To wrap up the CCK11 course, I created a short video with my thoughts on 21st century education and connectivism. I used Eric Whitacre's virtual choir in my video (along with its music) because to me it is the ultimate metaphor (and reality) of what can happen in the today's networked world. The idea of people from all over the world collaborating with their voices to make stunning music really hits it on the head. And, to take it a step further, I found out about Eric Whitacre’s choir from my own network: someone from CCK11 responded to one of my blog posts with a link to this as a way to expand on my flash mob illustration in a more virtual way (see previous post).

The music of the virtual choir seemed the perfect way to celebrate my new connections and present the knowledge I’ve gained over the past 12 weeks.

Thoughts on Connectivism from Debbie Kroeker on Vimeo.

Thursday, March 31, 2011

Never Stop Dancing

The other day, George Siemens mentioned Terry Anderson's dance metaphor as it relates to learning and pedagogy so I tracked down Anderson's paper on the subject and enjoyed every minute of it with today's morning coffee. It's a must-read for those looking for practical ways to incorporate Siemens' principles of connectivism into the design of modern, networked distance education programs.

Anderson's dance metaphor suggests that technology "sets the beat and timing...and pedagogy defines the moves" (p.1). As changes and advancements occur in both the theories and the technology - in other words, if the dance is thrown off - both technology and pedagogy can adjust to create a flow and rhythm again. He talks about the creative and unique moves the learner throws in to enhance the dance further.

I like this dance metaphor in relation to connectivism - the idea that you never need to stand on the sidelines or dance alone in the dark (oh! doesn't everybody do that?). Rather, you can "dance with anyone, anywhere, anytime coupled with the vast sound tracks and light shows (open education resources) accessible on the Net, (and) demand that learning be an experience of connecting and applying resources, rather than memorizing particular tunes or steps. The art of improvisation, of learning to dance, becomes the life learning skill - accumulating static data or memorizing scripts becomes obsolete." (p4).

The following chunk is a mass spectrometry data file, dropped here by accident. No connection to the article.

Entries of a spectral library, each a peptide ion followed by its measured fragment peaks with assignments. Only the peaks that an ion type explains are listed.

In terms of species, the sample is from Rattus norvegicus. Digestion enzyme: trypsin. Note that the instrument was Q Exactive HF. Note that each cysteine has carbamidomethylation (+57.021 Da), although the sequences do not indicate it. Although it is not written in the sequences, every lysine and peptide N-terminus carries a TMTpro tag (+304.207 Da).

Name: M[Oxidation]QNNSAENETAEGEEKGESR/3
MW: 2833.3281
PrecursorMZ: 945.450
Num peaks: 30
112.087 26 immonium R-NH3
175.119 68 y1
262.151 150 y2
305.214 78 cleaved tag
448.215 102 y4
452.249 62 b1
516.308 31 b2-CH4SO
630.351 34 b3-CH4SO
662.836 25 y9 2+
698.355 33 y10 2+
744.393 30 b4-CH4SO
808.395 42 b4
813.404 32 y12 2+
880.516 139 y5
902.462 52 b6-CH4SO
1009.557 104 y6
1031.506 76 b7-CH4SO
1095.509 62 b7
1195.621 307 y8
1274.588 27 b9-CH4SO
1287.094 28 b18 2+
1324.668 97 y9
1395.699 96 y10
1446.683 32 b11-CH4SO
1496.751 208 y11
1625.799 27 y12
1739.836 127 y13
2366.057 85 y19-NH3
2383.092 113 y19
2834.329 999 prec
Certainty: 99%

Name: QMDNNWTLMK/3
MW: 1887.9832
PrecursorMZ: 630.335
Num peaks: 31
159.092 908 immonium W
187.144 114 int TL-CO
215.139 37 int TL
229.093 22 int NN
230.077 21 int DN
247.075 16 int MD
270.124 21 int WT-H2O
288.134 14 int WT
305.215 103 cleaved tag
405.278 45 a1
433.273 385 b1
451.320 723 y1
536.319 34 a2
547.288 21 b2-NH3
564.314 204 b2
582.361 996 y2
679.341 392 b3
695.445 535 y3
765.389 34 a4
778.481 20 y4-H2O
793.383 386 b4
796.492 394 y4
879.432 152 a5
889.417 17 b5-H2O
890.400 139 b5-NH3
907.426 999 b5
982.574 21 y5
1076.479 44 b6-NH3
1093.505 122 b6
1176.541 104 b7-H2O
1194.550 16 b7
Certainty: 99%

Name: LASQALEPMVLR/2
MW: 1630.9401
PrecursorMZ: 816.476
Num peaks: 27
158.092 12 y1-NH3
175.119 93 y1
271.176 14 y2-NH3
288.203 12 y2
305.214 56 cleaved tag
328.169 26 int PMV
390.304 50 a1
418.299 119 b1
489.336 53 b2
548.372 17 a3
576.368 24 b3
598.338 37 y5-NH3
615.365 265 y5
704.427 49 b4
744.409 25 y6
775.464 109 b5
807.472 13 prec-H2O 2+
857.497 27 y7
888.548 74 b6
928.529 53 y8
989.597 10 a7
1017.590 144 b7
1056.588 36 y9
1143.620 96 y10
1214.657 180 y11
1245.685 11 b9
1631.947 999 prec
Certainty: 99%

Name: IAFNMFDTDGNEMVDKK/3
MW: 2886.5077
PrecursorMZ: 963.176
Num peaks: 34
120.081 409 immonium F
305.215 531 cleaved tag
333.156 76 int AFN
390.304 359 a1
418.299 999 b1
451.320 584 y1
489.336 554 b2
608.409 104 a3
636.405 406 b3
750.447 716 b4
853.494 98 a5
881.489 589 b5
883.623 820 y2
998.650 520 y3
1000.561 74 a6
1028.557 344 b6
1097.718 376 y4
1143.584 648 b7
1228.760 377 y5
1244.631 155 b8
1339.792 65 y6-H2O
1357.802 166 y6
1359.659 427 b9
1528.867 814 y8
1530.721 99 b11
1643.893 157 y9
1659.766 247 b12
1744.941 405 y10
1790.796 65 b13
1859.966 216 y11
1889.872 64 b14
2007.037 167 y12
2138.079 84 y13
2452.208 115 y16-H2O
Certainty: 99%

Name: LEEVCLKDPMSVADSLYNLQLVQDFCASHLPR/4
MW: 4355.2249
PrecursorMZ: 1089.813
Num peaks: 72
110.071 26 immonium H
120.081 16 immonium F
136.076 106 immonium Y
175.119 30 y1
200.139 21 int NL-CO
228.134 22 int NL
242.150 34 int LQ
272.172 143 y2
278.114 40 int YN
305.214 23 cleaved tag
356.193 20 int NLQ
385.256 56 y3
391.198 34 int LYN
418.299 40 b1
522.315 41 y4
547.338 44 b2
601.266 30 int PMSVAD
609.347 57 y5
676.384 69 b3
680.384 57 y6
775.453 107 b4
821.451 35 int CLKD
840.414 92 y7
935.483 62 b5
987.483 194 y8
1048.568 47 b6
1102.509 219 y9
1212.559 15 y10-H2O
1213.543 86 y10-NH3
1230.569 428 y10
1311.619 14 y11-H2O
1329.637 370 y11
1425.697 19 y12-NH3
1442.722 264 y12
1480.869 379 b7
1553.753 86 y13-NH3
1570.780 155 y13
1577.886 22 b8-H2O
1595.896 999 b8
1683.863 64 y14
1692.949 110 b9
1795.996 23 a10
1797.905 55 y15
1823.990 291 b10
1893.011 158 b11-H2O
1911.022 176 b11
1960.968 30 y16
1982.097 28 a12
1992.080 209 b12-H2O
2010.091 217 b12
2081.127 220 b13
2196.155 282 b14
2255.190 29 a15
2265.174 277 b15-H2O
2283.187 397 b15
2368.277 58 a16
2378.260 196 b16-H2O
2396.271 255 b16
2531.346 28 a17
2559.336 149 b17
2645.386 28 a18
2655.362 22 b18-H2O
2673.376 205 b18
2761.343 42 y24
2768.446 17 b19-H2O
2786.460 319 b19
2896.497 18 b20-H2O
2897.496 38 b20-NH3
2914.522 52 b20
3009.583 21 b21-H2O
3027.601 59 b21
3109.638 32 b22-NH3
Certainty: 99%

What does this mean for our learners? Students should be encouraged to learn together "while retaining individual control over their time, space, presence, activity, identity" (p.5). Making use of networked social technology tools in the context of self-paced programs is key to achieving this, including tools which allow learners to declare their presence, communicate, collaborate, and reflect.

A couple weeks ago, I was thinking about flash mobs and what a great metaphor they are for connectivism. Watch the flash mob below and as you do, think about this metaphor. Notice how it starts: a few people start things off and more and more join. You can come as you are. You can stand there and smile or bop your head (lurk?), or you can jump right in and get fully involved, while letting your own creativity shine in your moves. Your individual creativity is brought to the network of dancers who then disperse back into the crowd and make new or revive old connections. In other words, when the music stops, the people don't stop moving. They just keep going about their business, interacting and forming new connections wherever they go. The network never ends. Although flash mobs are becoming more predictable in their frequency of occurrence these days, they are still unpredictable in that you never know when or where they will occur. This reminds me a lot of the unpredictability found in the chaos of connectivism.